I was born in 1933 and went to live in Broadford Bridge in 1937. There were two village shops, ours incorporated the Post Office. No electricity and when butter was required for the shop it was down in the well to keep it cool. The Bacon was in a metal box hanging in the tree.
When the war started my father was called up in 1939 leaving my mother to run the shop. The helpful postman delivered all the papers whilst doing his rounds. I cycled around on Sundays. No buses, it was cycle everywhere. I bred rabbits for food, taking them on my cycle to Steyning market for sale to earn pocket money.
Just before the outbreak of war my father installed a small engine which drove a generator giving 50volt lighting to our home, but still no power. The large accumulator batteries for this were installed on the first floor of the barn and needed regularly to be topped up with distilled water. I soon realised I could charge radio battery accumulators by this generator so I delivered and collected all around the area to earn more! Prior to this they had to go to Billingshurst for a charge.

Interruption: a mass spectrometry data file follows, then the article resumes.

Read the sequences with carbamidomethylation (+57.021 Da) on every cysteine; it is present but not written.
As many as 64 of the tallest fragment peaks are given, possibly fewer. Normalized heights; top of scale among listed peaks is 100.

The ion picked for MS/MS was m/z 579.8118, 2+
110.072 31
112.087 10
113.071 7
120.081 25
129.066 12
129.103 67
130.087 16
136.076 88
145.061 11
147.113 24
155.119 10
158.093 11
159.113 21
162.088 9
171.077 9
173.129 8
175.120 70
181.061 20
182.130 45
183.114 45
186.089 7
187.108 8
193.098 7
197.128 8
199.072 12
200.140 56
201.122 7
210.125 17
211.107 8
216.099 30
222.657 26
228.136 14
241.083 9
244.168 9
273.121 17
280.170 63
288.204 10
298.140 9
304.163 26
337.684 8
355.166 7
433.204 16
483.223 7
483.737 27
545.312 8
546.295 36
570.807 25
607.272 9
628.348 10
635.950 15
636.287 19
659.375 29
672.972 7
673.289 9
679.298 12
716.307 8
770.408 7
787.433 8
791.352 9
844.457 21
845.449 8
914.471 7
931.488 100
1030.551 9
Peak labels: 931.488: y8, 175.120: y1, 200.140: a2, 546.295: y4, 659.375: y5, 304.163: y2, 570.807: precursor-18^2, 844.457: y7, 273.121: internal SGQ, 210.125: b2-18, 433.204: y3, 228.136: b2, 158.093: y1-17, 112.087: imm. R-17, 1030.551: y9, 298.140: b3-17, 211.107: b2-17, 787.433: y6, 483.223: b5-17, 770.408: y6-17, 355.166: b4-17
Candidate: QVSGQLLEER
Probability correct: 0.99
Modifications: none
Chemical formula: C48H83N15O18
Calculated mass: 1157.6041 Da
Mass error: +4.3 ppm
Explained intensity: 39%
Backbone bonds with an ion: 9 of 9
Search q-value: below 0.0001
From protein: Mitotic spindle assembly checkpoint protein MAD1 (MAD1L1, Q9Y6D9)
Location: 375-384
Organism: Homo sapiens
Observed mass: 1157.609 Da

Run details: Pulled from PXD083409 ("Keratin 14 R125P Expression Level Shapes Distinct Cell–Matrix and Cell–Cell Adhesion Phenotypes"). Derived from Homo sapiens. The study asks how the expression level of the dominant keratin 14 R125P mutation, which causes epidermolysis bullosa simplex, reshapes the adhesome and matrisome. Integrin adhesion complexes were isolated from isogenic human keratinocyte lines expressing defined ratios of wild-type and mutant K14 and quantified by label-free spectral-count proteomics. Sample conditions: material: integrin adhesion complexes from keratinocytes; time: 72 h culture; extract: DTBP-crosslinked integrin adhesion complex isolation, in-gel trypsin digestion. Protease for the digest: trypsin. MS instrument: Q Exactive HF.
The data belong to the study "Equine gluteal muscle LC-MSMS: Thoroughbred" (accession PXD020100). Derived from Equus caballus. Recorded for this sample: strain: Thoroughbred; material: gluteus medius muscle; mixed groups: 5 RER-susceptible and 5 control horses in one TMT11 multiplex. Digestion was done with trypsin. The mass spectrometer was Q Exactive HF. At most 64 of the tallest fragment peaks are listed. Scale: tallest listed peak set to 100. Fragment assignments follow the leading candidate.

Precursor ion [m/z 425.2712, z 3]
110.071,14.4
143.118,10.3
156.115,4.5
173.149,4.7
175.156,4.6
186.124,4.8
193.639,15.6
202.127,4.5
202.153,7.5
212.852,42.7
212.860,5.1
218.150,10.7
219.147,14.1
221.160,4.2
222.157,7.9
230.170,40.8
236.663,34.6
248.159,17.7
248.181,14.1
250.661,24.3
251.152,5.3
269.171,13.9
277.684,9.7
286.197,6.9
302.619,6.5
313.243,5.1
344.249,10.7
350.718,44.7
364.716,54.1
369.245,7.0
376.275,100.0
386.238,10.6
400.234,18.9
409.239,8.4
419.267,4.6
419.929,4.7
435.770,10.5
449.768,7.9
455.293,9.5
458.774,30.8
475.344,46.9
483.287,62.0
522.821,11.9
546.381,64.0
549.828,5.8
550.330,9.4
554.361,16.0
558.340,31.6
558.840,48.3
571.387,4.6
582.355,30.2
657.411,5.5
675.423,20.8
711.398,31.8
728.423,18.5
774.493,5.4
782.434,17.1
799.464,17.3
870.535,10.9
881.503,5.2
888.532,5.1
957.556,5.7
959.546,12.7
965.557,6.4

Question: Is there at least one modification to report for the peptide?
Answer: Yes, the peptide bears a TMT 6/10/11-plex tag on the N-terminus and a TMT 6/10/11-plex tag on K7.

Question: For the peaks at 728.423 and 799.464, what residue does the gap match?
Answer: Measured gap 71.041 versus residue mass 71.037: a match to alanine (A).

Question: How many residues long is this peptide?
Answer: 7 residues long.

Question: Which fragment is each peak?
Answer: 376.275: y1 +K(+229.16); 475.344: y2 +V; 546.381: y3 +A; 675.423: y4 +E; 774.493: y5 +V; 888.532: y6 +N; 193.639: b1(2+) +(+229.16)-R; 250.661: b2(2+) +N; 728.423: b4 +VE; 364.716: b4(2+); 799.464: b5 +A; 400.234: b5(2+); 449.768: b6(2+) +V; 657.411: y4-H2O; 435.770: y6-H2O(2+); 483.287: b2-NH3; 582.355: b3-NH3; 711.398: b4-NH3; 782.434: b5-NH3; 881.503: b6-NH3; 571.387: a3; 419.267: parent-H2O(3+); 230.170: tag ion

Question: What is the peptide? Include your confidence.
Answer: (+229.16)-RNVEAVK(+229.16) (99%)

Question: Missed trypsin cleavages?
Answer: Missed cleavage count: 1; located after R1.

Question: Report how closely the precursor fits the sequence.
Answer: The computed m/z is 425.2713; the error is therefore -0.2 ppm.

When the local woods were full of American and Candian soldiers we exchanged our fresh eggs for their pigs swill! We went to their camp cinemas and saw our first cartoons. The only warlike activity in Broadford Bridge was when a V1 doodlebug landed in the middle of a field on the Adversane road.
As young boys we helped on the local farms often riding on tractor mudguards and had great fun chasing rabbits during the harvest.
I found my father's shotguns and first tried to shoot a rat on the rafters of the stable. The rat disappeared and was replaced by a hole through the tiles.
There was a farm pond nearby (two fields away) where we braved the mud and slime and learnt to swim, afterwards drying out in the sun.
Most years the crossroads flooded, the worst time it reached the side of the house and shop. Leaving the crossroads impassible for a few days.
A memory shared byon Aug 25th, 2008.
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